Then there are the shared postcolonial anxieties among the former colonial empires. Would Germany’s acceptance of its colonial past open the floodgates to a surge of claims by formerly colonized nations, in Africa as elsewhere, against their erstwhile colonizers? Muinjangue thinks this a likelihood: “all countries that were present at the Berlin Conference of 1884 and divided up the African continent are guilty: France, Britain, Belgium, and many others. They all have blood on their hands – and they all fear that one day they will have to pay reparations for their crimes.” The fears of former empires, such as Britain, France and Belgium, have been the proverbial elephant in the room.

Not without us…

If any agreement between a former colonizing power and the formerly colonized should stand a chance of bringing about justice and reconciliation, the descendants of those affected must be closely listened to. This means that they should be appropriately included in the negotiations. This has been the vocal  persistent demand of genocide victim groups for an inclusive process under the slogan “not without us” ever since the negotiations between Namibia and Germany began in 2015. In January 2017 representatives of Ovaherero and Nama traditional authorities filed a lawsuit in New York, which although ultimately unsuccessful, sent a strong message to Germany and the Namibian government that negotiations “without us” remained unacceptable for those whose ancestors were killed in the genocide.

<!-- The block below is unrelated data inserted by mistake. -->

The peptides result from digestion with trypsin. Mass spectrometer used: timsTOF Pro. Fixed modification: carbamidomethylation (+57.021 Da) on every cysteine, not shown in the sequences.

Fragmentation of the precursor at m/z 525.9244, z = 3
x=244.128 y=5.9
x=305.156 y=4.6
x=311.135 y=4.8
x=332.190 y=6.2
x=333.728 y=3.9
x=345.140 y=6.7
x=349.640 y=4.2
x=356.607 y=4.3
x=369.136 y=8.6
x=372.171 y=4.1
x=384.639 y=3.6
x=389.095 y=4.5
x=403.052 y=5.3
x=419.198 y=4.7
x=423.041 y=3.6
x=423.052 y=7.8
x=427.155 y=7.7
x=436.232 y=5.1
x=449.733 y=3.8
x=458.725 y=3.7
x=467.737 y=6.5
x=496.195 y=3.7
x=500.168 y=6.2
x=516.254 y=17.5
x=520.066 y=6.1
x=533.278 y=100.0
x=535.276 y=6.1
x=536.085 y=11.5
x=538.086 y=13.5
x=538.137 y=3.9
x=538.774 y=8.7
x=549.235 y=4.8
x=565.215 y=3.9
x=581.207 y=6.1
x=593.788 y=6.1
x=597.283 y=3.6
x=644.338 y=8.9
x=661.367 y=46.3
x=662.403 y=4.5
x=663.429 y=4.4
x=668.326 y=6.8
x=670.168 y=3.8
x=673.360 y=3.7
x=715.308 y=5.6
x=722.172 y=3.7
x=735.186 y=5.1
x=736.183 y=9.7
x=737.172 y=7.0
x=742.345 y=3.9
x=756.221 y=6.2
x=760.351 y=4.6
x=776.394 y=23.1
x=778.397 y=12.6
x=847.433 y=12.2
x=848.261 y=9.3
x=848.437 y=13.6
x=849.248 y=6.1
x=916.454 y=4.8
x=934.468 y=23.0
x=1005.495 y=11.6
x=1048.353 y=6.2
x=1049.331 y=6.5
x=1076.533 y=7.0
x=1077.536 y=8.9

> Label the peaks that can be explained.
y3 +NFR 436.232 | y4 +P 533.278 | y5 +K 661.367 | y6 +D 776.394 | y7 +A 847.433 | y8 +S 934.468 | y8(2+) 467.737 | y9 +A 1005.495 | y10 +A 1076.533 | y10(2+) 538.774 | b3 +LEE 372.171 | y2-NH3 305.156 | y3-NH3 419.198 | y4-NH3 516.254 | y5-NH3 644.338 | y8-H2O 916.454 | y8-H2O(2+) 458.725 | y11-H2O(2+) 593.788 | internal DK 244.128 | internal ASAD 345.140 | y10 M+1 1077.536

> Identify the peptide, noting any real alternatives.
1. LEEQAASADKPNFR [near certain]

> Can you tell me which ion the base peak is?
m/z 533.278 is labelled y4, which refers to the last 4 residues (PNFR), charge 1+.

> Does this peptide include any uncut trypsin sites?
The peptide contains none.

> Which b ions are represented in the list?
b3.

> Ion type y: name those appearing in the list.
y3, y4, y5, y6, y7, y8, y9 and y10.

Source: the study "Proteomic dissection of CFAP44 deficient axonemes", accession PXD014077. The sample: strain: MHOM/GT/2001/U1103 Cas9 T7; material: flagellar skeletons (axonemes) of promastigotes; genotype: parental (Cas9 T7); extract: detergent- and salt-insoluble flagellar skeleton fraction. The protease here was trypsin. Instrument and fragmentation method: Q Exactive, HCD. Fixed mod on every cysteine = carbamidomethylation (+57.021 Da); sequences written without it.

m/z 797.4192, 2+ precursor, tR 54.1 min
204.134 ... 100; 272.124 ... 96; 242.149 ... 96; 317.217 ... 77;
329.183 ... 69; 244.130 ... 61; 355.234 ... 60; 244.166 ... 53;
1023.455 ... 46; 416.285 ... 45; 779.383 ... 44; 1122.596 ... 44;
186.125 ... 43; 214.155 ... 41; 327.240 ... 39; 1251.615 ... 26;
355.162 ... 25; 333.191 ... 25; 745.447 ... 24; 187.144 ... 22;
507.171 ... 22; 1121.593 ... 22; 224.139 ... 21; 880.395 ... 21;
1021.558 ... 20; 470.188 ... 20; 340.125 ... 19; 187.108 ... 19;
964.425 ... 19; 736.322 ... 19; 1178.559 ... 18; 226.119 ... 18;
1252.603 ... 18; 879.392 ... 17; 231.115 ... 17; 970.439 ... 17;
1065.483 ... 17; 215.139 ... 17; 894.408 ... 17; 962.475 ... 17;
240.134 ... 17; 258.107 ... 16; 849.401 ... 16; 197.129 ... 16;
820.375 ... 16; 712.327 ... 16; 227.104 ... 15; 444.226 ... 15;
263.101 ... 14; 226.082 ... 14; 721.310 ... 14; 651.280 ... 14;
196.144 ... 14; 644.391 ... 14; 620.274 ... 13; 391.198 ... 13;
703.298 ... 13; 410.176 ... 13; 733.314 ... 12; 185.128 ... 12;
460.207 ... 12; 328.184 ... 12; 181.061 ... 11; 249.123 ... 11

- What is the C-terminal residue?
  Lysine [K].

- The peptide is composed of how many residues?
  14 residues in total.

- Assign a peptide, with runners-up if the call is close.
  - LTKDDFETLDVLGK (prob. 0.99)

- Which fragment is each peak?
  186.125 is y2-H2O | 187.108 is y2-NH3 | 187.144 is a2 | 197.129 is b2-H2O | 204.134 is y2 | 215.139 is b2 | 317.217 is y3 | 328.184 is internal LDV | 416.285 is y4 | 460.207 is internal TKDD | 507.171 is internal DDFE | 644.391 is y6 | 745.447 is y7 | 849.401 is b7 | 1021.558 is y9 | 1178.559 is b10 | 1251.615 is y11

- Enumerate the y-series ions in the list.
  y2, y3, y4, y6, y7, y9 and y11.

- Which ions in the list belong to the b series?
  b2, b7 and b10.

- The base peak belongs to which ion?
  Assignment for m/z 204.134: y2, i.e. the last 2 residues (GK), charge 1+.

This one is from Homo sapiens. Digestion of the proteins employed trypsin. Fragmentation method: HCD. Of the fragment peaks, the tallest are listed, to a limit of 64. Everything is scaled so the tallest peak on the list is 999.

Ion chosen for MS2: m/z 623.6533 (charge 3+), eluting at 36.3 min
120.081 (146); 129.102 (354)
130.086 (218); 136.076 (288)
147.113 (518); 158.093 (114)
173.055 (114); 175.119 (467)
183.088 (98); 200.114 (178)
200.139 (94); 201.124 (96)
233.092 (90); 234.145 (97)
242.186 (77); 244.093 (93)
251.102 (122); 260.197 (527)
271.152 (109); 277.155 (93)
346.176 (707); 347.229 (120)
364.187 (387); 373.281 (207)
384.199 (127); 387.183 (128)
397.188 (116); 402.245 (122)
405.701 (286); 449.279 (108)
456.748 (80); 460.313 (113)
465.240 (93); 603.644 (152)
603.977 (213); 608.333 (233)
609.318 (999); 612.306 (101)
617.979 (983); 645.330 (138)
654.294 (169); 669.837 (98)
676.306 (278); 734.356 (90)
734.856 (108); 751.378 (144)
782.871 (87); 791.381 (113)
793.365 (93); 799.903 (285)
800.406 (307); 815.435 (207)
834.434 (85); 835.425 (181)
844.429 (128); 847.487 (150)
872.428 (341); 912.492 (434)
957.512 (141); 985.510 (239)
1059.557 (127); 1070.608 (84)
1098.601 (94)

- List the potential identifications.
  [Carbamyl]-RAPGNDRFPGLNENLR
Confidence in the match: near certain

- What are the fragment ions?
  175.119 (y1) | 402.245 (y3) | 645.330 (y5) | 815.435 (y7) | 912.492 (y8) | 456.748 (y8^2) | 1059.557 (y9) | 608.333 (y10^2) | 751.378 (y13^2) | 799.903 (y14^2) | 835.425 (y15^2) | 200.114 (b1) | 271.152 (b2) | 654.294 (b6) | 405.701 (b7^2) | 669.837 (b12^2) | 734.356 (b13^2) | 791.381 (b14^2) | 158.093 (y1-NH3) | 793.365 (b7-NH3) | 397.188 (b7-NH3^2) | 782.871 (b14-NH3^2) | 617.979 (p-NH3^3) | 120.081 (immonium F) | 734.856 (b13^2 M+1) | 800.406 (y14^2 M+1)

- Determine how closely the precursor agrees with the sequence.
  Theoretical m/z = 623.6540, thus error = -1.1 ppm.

A common grievance, often expressed in Namibia, questions Germany’s pronounced difference of responding to different victims of genocide. Ever since 1990, descendants of those who suffered under the colonial genocide have often asked me, why did Germany pay generous and easily negotiated reparations to Israel after the reparations programme, which was created when Konrad Adenauer, the first chancellor of West Germany and Israel signed the Luxembourg Agreement in 1952, but has been so recalcitrant regarding Namibians? Why did the German government readily include the Jewish Claims Conference as representatives of Jewish non-governmental organisations but insisted on government-to-government only talks with Namibia? Is it “because we are Africans”, with these words Namibians regularly express suspected racism.

Restitutions: Symbolic reparations, not quite…

Symbolic commemorations of Germany’s African genocide have taken place over the past few years. If not without controversy, human remains of genocide victims were repatriated from Germany to Namibia in 2011, 2014 and 2018. These had been shipped to academic and medical institutions in Germany, and had remained there until recently.